Ekphrasis magazine was thrilled to sit down with Emily Robinson, writer, director, actor, producer – and Ekphrasis alum. Our discussion, centered around the release of Emily's debut novel, Consumed, touched on everything from daily writing habits to Italian vineyards, to the queerness of body horror as a genre. We invite you to discover Emily's work by picking up a copy of Consumed from Grey Borders.
This is your debut novel, but you’ve been a writer for a long time. How do you feel like your writing has changed over the years, and how would you describe your writing practice?
Emily Robinson: My writing practice began as a reading practice, or really, an addiction. I loved books and I idolized the people who dreamt them up. My earliest writing began as a ritual, or a routine attempt to become someone who created the magical thing that I loved: books. I wrote badly and I wrote constantly. Diary entries exclusively about crushes and the secret languages my friends and I schemed up….
In retrospect, it’s strange to say that in high school I first began sharing my writing more publicly. I started writing articles here and there for online publications and developed a short film. I had this raging desire to connect and create, to take the private practice of putting words on the page and bring it into a space I could no longer control: the wider world. Some people have a rigid writing routine: two hours everyday or 1,000 words, no questions asked. I wish I kept such a schedule. Sometimes I manage to for a number of weeks or months, but rarely longer than that.
When I’m writing for myself—not for a contract or assignment—I write when I have something to say. When it’s hard to focus, I treat myself to fancy coffee shops to force myself to sit down and get down whatever’s coming up. It comes in waves. Some days, I could write for hours and hours and barely come up for water. Other days, I have to push myself through the hurdle or dive deeper into the blockage. Why am I stuck??
As I’ve begun to write more and more for work, I’ve found it trying at times to retain the creative spark. I’m a fiend for more experimental writing exercises. I love to be pushed outside of my mind, forced to create something within parameters. Sometimes I gift myself writing assignments to push my craft and my brain forward. The results of these writing experiments are private and are not meant to be shared. While writing is about communication, it is also personal. Sometimes the only person with whom you need to communicate is yourself. I try to allow myself that gift when I need inspiration.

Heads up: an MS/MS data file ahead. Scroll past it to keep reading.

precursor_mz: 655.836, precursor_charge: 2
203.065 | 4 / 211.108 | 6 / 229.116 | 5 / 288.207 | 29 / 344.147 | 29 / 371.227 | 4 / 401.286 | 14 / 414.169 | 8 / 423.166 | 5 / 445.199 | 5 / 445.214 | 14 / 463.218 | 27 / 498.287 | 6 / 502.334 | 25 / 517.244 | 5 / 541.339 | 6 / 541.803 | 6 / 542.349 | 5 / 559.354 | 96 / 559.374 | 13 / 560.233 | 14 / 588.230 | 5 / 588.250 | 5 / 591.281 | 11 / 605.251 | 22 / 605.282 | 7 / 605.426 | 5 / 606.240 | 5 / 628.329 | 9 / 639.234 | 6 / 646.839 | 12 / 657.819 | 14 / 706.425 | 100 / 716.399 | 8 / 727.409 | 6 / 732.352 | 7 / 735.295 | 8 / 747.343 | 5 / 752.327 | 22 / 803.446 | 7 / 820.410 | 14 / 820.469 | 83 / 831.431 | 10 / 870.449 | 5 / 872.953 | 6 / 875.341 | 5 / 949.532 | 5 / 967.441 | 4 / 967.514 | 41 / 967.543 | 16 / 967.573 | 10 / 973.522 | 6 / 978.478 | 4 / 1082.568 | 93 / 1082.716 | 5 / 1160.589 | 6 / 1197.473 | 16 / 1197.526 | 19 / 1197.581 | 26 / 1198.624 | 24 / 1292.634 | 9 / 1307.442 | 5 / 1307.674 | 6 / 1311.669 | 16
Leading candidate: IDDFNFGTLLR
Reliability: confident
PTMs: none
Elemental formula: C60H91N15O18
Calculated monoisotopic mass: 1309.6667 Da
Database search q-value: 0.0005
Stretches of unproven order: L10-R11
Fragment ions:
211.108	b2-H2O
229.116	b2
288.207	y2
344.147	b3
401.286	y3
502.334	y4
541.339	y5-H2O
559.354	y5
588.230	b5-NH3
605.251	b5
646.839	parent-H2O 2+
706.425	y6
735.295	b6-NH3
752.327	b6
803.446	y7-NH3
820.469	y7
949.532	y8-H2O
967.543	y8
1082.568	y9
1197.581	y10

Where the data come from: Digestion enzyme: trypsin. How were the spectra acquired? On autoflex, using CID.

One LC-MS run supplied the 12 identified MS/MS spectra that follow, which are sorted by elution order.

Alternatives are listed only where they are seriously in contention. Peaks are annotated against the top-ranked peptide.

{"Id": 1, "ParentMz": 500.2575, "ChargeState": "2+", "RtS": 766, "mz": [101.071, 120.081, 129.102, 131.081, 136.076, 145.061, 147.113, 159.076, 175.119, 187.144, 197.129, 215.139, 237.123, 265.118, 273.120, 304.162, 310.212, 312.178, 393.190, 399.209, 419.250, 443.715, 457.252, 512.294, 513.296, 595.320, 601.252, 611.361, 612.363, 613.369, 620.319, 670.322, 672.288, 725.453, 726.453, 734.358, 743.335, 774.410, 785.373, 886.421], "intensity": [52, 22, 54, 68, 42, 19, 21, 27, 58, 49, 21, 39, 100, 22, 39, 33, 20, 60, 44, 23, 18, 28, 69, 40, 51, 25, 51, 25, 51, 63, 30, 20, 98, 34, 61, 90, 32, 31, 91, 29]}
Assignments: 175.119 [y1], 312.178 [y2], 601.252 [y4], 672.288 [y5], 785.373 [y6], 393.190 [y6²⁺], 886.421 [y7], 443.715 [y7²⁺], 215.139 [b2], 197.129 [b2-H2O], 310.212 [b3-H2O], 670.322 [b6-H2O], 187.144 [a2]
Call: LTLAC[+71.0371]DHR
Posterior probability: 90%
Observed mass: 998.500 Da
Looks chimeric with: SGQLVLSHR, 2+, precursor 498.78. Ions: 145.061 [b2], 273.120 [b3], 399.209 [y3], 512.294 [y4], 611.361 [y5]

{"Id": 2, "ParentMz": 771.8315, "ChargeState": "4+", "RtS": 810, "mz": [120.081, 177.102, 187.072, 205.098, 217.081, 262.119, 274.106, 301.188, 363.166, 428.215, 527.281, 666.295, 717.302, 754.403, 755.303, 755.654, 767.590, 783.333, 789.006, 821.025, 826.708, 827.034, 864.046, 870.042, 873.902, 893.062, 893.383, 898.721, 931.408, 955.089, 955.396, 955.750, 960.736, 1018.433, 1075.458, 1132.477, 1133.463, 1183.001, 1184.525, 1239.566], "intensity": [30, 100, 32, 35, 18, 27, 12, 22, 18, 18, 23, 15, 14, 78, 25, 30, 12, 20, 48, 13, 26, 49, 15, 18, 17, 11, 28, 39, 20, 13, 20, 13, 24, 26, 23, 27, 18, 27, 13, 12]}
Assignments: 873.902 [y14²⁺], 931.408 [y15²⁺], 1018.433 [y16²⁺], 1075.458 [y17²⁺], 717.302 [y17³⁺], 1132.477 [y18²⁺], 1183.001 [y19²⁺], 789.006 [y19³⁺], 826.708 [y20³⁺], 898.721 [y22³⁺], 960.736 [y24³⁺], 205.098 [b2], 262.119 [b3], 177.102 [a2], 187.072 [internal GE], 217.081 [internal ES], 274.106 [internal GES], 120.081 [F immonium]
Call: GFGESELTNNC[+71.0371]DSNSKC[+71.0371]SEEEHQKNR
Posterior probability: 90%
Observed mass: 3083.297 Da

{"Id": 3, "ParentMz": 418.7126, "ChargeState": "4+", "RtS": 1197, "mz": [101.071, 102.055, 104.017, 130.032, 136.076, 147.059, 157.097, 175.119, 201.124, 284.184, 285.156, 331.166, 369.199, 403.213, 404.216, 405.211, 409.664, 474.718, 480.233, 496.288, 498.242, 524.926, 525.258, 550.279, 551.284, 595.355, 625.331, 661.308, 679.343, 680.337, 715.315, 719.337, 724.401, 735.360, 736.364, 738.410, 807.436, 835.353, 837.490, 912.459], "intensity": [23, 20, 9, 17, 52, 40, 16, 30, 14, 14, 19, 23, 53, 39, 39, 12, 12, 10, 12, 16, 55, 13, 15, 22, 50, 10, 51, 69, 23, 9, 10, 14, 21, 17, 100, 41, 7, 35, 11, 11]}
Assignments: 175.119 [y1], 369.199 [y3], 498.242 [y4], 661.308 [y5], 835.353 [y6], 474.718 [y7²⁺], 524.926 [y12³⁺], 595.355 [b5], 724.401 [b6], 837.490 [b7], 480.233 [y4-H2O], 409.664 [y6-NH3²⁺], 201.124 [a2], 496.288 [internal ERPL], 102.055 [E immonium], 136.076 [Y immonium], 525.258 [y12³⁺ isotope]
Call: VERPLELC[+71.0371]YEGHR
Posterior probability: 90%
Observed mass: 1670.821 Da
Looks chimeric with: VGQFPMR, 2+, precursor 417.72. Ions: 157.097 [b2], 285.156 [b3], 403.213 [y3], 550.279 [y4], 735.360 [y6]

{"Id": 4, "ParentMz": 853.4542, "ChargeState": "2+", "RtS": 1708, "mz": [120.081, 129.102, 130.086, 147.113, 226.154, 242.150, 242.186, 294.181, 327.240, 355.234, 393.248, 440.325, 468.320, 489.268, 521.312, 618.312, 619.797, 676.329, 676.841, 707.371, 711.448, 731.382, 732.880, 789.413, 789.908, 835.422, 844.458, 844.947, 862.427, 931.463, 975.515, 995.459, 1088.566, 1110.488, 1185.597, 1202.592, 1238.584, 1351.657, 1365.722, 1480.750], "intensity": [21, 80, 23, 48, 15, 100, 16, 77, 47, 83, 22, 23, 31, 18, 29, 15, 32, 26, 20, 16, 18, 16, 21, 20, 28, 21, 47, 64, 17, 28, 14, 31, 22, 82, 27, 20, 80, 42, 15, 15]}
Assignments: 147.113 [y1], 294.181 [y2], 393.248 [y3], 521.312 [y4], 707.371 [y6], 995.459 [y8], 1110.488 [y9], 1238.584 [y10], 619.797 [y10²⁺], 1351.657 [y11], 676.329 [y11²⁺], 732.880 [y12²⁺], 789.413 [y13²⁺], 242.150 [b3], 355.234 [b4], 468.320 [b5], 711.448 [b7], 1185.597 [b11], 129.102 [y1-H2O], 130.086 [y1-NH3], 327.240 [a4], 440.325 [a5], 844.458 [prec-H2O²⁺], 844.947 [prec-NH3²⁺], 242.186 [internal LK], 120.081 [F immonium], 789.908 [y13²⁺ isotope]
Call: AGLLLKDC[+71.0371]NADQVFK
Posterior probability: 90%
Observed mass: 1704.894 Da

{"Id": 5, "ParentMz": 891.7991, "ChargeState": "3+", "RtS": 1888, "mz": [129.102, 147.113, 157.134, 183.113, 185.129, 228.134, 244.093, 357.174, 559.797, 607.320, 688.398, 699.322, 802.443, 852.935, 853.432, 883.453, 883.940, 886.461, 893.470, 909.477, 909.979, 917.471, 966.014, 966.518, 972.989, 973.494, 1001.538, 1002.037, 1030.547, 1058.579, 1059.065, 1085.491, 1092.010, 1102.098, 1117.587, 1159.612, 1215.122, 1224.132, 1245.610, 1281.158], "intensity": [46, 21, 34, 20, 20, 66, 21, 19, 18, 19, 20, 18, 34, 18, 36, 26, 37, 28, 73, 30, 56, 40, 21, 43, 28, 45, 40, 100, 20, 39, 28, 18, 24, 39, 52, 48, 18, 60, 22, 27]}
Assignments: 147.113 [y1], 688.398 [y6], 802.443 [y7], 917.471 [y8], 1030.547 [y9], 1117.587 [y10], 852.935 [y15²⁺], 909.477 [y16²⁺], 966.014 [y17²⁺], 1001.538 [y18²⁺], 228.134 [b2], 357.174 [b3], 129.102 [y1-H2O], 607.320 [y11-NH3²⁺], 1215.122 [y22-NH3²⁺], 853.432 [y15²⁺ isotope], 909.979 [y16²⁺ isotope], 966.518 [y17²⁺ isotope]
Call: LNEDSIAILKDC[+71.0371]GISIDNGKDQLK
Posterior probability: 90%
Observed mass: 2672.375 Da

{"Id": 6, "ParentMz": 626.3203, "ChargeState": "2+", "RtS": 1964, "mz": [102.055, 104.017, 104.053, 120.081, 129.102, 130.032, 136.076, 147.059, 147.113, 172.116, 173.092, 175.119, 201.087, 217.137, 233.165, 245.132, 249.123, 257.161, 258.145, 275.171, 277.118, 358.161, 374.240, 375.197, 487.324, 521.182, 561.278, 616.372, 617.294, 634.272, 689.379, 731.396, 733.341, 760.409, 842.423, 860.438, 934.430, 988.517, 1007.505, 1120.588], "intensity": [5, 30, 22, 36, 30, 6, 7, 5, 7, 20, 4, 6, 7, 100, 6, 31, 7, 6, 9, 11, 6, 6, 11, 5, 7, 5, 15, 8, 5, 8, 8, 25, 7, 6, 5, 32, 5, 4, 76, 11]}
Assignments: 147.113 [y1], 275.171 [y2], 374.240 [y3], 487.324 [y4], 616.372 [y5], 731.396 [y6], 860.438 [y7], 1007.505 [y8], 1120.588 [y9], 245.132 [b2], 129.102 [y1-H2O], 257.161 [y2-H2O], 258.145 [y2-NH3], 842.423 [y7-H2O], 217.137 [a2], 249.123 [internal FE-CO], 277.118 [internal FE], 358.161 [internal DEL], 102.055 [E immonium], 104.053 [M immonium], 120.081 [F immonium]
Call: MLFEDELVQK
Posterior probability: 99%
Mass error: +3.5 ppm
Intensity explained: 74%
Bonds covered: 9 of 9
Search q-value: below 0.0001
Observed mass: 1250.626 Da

In short, it ebbs and flows. Every time I write, it feels new again.
In Consumed, your protagonist Amber escapes the sweltering heat of a New York City summer for the vineyards of Italy – a trip you yourself have made. How was this novel born of or borne by your travels? Did you find Amber and Natalia, or did they find you?
ER: I have always found that I write what I need to read.
In high school, I wrote a short film about a girl losing her virginity and questioning her sexuality before I was able to do either myself.
Consumed is a much more esoteric approach to this same idea.
When the story was conceived, I was dealing with an incredible amount of inner turmoil, and unable to look previous violations of my body in the face. I went to Italy and had barely any access to WiFi, finished the books I brought too quickly, and found myself bored, with nothing to do but think. Thank god I had my computer. I began to write.
The structure came quickly. The approach, not as fast. Over the next year or two, I developed the novel in my writing classes at Columbia. I was very fortunate to have generous readers and professors who helped me push the story in the ways it needed to be pushed. I am not a fan of horror for the sake of horror. I really tried my best to avoid writing some of the more gruesome scenes. Through workshopping, it became clear that I needed to go there in order for the story to work. I’m so glad I did, even if there were a few nightmares along the way.
Your prose is contemplative, deeply atmospheric, and imbued with a creeping, uneasy sense of dread. How did you go about finding and honing this voice? What inspired the gorgeous viscerality of this novel?